The vet school is not unlike the rest of the school in that it’s been built in spurts. The original vet school was in James Law Hall, where Ives Hall stands now (and even prior to that, it shared space in the north wing of Goldwin Smith Hall, the old dairy science building). The vet school moved further east with the construction of Schurman Hall in 1957, and expanded with the Vet Research Tower in 1974, the Vet Education Center and Vet Medical Center in 1993 and 1996, and the East Campus Research Facility and Vet Diagnostic Lab in 2006 and 2010 respectively.  Essentially, the vet school is like many human hospitals, a mish-mash of additions and new wings/buildings, incoherent and even incompatible. The completion of the the  VDL building left a large amount of vacant space in Schurman Hall that was difficult to repurpose, hence the approved plan – demolish 68,000 square feet of space, build 65,000 square feet of new space, and renovate 33,000 square feet of existing space, to be done in two phases with a combined cost of $63 million.

Looking east from Tower Avenue. Rendering property of Cornell.

Looking east from Tower Avenue. Rendering property of Cornell.

Given those stats, it seems like a misnomer to call it an expansion, but one of the effects of the reconstruction will be to increase the number of matriculating vet students in a year from 102 to 120 – and given Cornell’s #1 vet school ranking, they will not be lacking in applicants. Over four years, you have 72 more professional students – you’re welcome, Ithaca landlords. Among the details, the old auditorium will be torn down, and in its place comes the new Flower-Sprecher library, two new lecture halls, a new dining hall, large gathering spaces (i.e. yet another open atrium) offices, an expanded anatomy lab, and a green roof. The architects of this plan are New York-based Weiss/Mandfredi, who specialize in hypermodern glassy spaces.

Looking west from new courtyard. Rendering property of Cornell.

Looking west from new courtyard. Rendering property of Cornell.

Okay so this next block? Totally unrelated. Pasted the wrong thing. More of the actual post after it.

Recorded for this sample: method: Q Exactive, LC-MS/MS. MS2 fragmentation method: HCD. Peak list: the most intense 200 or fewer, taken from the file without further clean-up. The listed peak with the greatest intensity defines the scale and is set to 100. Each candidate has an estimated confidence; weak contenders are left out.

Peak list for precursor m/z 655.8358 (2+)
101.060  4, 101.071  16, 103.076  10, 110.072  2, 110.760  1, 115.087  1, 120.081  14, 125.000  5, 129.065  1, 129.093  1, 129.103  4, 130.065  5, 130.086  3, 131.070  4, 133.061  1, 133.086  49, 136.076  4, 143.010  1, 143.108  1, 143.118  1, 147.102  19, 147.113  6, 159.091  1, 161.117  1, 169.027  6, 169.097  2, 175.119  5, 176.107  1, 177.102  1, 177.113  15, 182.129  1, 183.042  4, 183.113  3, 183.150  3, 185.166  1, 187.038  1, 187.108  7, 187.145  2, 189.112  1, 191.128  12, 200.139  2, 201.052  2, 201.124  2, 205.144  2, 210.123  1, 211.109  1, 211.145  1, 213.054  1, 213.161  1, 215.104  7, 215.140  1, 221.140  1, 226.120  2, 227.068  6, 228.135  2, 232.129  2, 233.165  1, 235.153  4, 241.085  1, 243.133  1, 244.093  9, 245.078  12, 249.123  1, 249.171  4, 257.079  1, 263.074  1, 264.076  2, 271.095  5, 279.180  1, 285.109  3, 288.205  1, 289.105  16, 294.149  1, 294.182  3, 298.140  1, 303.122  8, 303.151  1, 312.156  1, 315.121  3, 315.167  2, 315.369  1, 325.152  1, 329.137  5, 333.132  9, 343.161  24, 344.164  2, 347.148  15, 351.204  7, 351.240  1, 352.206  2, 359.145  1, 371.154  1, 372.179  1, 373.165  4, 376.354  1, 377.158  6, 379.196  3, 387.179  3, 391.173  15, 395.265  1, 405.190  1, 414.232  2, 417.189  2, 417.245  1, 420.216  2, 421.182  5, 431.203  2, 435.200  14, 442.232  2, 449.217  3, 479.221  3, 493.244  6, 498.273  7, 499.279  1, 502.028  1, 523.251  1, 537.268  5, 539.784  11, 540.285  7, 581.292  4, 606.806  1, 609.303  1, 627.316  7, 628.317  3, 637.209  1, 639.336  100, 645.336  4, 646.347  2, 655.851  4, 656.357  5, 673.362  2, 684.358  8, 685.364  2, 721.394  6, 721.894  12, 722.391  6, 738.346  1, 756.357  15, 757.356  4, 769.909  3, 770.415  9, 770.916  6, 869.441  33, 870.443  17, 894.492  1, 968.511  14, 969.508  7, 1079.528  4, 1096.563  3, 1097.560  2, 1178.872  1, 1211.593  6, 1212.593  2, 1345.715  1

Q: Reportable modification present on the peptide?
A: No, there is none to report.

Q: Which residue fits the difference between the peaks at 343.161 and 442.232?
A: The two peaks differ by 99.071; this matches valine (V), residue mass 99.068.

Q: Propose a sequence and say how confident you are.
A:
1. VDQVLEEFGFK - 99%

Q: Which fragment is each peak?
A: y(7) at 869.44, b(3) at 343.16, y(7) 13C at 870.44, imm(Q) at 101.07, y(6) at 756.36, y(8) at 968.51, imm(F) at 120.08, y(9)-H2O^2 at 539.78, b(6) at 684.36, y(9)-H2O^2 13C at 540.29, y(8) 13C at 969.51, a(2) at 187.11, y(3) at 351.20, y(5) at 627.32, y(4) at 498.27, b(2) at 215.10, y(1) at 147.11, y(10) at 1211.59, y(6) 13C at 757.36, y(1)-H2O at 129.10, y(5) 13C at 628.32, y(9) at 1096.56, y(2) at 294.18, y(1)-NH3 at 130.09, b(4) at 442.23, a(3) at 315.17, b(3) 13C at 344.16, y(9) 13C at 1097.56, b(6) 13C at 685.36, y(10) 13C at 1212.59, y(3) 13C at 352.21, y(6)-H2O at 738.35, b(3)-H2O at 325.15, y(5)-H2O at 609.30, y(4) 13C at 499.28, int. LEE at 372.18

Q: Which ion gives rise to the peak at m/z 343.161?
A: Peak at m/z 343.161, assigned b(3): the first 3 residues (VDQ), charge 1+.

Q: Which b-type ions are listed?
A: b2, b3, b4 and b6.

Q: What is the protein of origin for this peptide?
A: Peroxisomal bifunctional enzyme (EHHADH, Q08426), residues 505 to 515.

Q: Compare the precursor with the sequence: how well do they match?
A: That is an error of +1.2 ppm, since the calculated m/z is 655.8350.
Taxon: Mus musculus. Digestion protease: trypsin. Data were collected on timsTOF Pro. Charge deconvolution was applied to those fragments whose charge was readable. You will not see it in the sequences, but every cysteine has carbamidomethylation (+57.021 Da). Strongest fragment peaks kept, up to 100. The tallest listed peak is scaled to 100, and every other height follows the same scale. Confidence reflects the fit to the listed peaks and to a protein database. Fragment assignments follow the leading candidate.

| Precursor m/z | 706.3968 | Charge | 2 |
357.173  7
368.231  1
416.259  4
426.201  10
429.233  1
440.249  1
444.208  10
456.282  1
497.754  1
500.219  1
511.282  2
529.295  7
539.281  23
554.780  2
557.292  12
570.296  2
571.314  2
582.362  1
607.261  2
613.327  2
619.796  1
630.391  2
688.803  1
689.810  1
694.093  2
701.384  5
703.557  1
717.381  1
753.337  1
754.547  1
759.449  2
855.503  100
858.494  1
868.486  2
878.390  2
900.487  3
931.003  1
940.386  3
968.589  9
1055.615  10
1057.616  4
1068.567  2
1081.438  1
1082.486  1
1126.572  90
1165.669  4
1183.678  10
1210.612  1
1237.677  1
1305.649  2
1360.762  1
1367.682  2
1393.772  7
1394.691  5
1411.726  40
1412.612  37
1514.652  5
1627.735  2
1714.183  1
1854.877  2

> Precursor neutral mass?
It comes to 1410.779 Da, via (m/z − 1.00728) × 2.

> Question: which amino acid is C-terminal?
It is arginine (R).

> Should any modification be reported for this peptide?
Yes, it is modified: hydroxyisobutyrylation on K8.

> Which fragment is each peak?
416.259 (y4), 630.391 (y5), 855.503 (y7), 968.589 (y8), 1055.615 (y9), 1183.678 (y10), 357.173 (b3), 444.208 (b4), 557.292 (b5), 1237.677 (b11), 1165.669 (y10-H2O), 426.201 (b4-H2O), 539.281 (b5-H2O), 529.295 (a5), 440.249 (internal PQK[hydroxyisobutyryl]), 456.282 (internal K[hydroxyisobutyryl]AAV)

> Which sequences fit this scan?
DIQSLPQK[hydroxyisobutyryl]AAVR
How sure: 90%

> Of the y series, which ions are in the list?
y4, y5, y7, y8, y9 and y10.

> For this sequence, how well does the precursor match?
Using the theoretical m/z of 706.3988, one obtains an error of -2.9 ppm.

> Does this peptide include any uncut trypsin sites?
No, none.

As for the time frame, Phase I, which comprises the tear-down and new construction, will start in April 2014 and be completed in a 12-month time frame. Phase II, the renovation component, will commence at that time and proceed towards a tentative completion in October 2016. I will already be beyond my 5-year reunion, so that kinda freaks me out.

Straying a bit here, but I’ve heard from my vet school friends that the market isn’t absorbing new grads like it used to, and not at the salaries that it used to. A for-profit school planned for Buffalo was recently cancelled. But, I suppose for the #1 school, these are concerns that the college is reasonably shielded from. Adopting a dog in the next couple years is on my priorities list (if I can ever establish enough of a schedule that makes me feel like I’d have adequate time to love it), so in my totally uneducated opinion, more vets is fine by me.

News tidbits 10/2/13: Old People and Affordable Housing

2 10 2013

A smattering of news articles worth noting, but not worth going to the trouble of giving their own articles…


1. Lansing Reserve is dead. The 65-unit project slated for a wooded parcelnorthwest of the intersection of 13 and Warren Road has been bought out by the village of Lansing, which intends to use the space as a “park”. The project, originally proposed in early 2011, has been beset with issues since the first public meeting, with concerns of traffic and wetland protection and “ruining the unique of [the] village”. Apart from Wal-Mart, it’s probably the only project I’ve seen proposed in recent years that the locals created their own websites and exaggerated figures/renderings in their efforts to oppose the project. Lansing town and village seemed to have struck an anti-development tone in the past several months, with this and the cancellation of the town’s sewer project (again).

2. Meanwhile, the same two groups that proposed Lansing Preserve are now looking to develop a parcel in the town of Ithaca, on West Hill near the hospital (aka the Biggs property). The town put out a request for bids on the parcel in late summer 2012, which I covered previously. Nothing formal proposed yet, but the project is expected to contain about 60 townhomes in the affordable housing market range (30-90% of local median income). Shades of Lansing playing out here, as the anti-development Ithaca West neighborhood group has been opposed to the sale of the parcel, let alone its development (the reasons cited – traffic and an increase in crime). However, their stance pits them against Ecovillage and their connections, so this should be an entertaining show. Ithaca Builds provides more coverage here.

3. Deep-pocketed retirement facility Kendal at Ithaca is preparing an expansion of its own. The 212 unit (indepedent living) and 71-bed (assisted/skilled care) facility plans to add 24 more indepdent living units (the parcel allows a max of 250) and 13 more beds to its skilled care group. This would be achieved with the construction of a new 2-story apartment building and three new 1-story wings for the reconfigured skilled care space. Chiang O’Brien are the architects and the project should be completed in the spring of 2014. Kendal at Ithaca first opened in 1995. to by Cornell-centric readers, the only reason you might care about this is that the facility hosts a sizable number of retired CU faculty/staff.

-65+60+24 = +19 units. Well noted.